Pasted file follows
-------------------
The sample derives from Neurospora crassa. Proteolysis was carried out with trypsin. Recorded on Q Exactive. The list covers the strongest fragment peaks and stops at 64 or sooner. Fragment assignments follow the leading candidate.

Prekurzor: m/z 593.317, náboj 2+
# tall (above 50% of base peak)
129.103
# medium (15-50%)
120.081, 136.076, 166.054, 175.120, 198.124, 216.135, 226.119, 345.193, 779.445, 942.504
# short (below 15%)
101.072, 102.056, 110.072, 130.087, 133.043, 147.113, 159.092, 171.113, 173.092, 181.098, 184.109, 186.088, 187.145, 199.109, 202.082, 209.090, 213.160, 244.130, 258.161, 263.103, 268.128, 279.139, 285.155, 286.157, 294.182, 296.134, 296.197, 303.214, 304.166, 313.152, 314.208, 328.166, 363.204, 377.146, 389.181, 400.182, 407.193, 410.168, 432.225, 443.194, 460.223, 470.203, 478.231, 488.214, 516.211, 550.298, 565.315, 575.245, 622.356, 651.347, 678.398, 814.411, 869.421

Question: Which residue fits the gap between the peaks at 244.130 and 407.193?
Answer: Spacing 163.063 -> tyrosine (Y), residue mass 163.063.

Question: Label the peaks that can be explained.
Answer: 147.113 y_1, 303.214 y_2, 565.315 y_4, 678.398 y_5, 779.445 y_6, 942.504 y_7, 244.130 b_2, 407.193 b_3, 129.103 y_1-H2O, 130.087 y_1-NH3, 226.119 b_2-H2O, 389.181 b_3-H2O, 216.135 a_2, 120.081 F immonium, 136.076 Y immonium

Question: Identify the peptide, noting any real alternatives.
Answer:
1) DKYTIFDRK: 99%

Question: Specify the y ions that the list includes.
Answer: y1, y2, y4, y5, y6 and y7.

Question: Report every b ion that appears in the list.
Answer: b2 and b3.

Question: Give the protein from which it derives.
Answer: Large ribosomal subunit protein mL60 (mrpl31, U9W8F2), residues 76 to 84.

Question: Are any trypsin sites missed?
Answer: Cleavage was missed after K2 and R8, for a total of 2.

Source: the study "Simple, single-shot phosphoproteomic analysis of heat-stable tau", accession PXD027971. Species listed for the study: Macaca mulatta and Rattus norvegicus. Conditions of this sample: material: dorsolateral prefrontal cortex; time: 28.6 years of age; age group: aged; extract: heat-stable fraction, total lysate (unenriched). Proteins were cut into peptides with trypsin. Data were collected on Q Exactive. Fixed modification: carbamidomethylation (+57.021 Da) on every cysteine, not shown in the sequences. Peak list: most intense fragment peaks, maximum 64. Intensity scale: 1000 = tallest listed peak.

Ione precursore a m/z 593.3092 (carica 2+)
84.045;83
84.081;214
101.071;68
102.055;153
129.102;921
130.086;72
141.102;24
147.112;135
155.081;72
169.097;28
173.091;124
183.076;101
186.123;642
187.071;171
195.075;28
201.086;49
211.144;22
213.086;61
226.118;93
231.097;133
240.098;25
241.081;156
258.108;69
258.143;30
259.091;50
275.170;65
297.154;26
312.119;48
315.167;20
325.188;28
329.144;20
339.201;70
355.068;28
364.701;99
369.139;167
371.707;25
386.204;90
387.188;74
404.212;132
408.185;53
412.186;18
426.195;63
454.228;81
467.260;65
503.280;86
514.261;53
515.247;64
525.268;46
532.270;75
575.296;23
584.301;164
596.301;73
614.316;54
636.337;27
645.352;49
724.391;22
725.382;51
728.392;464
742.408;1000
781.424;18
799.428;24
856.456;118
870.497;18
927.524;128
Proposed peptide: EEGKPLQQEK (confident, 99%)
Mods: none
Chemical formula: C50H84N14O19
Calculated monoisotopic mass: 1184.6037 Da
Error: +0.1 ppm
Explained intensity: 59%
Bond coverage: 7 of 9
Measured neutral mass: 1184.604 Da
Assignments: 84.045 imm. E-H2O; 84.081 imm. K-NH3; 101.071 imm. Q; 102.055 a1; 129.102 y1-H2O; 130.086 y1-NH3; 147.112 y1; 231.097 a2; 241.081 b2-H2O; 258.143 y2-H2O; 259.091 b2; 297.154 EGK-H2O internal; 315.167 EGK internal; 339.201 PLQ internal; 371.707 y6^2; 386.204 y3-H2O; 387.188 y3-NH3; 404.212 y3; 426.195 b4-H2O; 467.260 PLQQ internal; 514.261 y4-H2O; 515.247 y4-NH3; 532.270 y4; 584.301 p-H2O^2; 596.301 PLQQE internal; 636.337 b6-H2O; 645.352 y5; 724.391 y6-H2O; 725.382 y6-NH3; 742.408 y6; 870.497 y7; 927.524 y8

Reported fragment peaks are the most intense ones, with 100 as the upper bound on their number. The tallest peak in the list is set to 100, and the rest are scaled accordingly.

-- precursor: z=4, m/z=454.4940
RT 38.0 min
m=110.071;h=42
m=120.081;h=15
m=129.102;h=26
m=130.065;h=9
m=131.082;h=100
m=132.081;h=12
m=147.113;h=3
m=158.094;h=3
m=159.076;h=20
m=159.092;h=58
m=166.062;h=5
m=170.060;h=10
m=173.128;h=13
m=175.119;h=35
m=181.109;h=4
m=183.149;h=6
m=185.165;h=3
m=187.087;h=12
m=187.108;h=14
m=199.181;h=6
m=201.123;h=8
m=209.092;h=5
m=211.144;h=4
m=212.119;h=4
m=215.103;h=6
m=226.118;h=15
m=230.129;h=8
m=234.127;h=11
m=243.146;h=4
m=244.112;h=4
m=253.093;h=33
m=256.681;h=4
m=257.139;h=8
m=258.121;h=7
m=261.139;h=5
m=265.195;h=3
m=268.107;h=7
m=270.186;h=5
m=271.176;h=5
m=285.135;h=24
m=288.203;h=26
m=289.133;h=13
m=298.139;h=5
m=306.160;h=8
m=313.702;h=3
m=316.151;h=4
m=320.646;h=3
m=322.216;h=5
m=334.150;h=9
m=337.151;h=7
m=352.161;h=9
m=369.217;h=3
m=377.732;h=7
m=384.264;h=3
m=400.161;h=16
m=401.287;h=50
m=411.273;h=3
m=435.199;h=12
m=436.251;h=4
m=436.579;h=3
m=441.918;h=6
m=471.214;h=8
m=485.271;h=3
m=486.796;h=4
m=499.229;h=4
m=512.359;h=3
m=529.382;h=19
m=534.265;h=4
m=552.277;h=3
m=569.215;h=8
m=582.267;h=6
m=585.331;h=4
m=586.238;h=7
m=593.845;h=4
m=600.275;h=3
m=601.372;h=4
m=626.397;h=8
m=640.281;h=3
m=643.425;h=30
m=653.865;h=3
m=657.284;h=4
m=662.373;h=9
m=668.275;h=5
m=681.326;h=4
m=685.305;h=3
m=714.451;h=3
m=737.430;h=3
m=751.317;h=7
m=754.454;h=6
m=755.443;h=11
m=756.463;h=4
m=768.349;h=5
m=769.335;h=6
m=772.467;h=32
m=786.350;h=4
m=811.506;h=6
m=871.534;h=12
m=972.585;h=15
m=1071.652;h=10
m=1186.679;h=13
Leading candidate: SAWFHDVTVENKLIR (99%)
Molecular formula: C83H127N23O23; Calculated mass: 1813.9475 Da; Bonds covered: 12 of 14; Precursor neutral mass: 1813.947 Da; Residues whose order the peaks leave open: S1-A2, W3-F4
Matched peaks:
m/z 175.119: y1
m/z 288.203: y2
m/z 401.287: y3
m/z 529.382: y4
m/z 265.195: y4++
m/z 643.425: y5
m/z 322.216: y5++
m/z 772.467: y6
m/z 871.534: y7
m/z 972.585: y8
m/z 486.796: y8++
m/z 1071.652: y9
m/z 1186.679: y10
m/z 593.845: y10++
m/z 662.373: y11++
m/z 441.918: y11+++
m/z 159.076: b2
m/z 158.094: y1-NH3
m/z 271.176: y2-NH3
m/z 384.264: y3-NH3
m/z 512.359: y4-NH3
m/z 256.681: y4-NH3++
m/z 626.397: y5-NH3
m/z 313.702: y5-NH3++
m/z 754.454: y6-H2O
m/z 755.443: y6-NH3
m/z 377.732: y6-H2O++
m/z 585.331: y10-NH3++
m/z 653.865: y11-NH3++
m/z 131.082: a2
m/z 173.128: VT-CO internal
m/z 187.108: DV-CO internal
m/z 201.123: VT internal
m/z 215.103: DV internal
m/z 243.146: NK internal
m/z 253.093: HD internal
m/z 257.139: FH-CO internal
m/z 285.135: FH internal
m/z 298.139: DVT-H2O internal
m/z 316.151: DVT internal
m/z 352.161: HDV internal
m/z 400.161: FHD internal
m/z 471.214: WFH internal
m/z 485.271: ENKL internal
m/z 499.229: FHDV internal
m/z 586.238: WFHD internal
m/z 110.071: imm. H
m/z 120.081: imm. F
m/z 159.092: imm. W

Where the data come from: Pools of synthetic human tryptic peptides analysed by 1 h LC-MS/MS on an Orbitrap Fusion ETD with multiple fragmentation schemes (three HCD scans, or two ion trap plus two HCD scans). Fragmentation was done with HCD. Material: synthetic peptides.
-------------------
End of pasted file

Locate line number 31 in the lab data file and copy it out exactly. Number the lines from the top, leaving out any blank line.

130.086;72